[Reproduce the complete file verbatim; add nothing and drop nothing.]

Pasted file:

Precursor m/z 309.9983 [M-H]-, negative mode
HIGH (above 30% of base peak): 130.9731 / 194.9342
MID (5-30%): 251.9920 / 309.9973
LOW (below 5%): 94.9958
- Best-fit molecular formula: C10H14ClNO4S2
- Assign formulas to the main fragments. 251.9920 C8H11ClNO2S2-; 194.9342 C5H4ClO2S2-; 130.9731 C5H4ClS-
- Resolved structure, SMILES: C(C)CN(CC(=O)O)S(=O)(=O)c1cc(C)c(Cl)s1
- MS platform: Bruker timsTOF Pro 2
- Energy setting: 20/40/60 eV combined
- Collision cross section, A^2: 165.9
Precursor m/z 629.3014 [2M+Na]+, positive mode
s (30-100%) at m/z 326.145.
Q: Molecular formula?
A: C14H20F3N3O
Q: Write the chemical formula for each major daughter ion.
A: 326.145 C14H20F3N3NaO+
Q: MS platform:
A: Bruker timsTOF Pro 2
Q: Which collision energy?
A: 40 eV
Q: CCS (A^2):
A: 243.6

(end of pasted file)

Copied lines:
Precursor m/z 309.9983 [M-H]-, negative mode
HIGH (above 30% of base peak): 130.9731 / 194.9342
MID (5-30%): 251.9920 / 309.9973
LOW (below 5%): 94.9958
- Best-fit molecular formula: C10H14ClNO4S2
- Assign formulas to the main fragments. 251.9920 C8H11ClNO2S2-; 194.9342 C5H4ClO2S2-; 130.9731 C5H4ClS-
- Resolved structure, SMILES: C(C)CN(CC(=O)O)S(=O)(=O)c1cc(C)c(Cl)s1
- MS platform: Bruker timsTOF Pro 2
- Energy setting: 20/40/60 eV combined
- Collision cross section, A^2: 165.9
Precursor m/z 629.3014 [2M+Na]+, positive mode
s (30-100%) at m/z 326.145.
Q: Molecular formula?
A: C14H20F3N3O
Q: Write the chemical formula for each major daughter ion.
A: 326.145 C14H20F3N3NaO+
Q: MS platform:
A: Bruker timsTOF Pro 2
Q: Which collision energy?
A: 40 eV
Q: CCS (A^2):
A: 243.6